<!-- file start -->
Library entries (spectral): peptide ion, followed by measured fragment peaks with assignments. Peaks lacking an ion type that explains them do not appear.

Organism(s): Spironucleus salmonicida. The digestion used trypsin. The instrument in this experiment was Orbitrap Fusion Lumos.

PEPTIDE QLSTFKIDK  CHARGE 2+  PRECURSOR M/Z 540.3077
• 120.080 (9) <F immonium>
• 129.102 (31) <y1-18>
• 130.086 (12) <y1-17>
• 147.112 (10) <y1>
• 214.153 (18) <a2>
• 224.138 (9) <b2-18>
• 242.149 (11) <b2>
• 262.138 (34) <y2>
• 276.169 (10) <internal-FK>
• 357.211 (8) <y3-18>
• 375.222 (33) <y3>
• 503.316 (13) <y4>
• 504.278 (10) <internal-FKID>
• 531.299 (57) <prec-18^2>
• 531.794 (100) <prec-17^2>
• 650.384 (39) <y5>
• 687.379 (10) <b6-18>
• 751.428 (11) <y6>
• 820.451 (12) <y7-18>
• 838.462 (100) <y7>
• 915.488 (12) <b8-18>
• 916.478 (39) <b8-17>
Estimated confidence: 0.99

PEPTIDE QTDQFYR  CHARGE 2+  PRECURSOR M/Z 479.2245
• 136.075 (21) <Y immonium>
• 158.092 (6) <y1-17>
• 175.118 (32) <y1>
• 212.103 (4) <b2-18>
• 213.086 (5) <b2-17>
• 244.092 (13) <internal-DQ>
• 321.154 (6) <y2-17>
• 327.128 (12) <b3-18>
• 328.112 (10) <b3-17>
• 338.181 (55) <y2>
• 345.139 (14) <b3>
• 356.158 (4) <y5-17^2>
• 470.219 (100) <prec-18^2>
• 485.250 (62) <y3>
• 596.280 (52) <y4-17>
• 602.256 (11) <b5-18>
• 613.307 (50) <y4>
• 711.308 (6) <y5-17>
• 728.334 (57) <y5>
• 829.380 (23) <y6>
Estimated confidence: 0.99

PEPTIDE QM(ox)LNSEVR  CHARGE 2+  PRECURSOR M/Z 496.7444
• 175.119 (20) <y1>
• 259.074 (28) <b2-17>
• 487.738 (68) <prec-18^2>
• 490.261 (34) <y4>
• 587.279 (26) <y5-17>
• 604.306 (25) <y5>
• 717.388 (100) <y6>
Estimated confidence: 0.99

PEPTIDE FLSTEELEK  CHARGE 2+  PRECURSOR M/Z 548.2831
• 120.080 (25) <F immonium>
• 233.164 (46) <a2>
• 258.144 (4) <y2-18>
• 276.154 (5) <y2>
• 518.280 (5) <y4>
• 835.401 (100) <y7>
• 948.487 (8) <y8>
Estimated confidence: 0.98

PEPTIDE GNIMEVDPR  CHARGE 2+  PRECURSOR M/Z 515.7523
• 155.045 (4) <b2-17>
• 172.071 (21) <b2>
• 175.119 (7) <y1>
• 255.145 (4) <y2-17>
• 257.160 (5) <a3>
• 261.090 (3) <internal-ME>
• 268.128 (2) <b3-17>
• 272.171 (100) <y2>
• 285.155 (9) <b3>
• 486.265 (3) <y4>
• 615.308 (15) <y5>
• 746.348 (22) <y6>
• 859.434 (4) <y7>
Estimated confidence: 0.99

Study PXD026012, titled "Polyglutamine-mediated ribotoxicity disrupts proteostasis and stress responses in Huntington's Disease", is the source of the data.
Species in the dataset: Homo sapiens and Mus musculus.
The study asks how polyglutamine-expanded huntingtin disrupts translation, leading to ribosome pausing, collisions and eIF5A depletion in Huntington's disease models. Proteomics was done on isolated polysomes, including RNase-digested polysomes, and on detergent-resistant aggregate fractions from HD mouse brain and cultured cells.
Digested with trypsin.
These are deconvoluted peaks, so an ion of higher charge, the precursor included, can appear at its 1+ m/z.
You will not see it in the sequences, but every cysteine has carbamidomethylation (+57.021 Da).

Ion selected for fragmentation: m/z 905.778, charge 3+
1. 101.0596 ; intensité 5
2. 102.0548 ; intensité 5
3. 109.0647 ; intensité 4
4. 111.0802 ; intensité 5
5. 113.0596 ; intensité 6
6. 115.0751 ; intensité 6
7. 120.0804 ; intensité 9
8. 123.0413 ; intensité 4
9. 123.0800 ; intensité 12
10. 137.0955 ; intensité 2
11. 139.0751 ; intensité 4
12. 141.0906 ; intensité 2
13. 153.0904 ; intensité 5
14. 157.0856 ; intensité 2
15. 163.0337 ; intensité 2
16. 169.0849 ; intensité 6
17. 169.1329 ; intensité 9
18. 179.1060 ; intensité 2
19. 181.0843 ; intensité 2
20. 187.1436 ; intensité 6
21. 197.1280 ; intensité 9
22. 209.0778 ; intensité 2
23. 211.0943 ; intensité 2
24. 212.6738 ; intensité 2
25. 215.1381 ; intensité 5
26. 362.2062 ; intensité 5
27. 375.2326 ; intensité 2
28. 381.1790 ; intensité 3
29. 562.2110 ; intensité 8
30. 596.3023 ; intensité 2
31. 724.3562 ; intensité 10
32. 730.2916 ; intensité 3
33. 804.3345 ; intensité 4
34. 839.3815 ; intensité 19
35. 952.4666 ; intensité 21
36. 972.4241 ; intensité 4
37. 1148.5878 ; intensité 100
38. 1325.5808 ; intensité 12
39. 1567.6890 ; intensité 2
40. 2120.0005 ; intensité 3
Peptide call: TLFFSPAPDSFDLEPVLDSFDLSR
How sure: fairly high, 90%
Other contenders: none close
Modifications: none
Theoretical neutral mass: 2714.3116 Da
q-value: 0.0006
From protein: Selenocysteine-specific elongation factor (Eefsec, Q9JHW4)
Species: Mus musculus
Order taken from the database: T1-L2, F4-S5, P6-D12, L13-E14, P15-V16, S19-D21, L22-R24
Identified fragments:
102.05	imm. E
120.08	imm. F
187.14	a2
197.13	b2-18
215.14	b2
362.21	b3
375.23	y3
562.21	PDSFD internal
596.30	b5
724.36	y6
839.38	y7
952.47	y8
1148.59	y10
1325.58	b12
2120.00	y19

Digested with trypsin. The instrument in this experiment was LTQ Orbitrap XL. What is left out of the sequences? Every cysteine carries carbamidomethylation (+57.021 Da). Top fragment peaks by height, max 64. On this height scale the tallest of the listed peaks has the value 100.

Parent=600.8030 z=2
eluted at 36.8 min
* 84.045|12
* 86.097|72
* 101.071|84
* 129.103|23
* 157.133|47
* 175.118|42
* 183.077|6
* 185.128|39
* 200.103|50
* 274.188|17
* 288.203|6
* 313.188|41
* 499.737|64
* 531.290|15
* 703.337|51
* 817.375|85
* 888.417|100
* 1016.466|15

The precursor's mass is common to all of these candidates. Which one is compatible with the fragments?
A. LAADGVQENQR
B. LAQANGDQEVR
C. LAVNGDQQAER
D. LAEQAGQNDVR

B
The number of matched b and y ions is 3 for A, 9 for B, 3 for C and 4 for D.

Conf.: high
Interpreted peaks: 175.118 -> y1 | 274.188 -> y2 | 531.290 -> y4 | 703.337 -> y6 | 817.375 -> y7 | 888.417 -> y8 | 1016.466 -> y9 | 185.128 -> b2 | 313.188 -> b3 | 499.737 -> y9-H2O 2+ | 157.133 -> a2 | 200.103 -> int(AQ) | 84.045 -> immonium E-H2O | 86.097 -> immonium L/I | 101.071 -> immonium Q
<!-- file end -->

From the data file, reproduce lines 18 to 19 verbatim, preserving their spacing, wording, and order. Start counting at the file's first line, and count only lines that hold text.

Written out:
• 531.794 (100) <prec-17^2>
• 650.384 (39) <y5>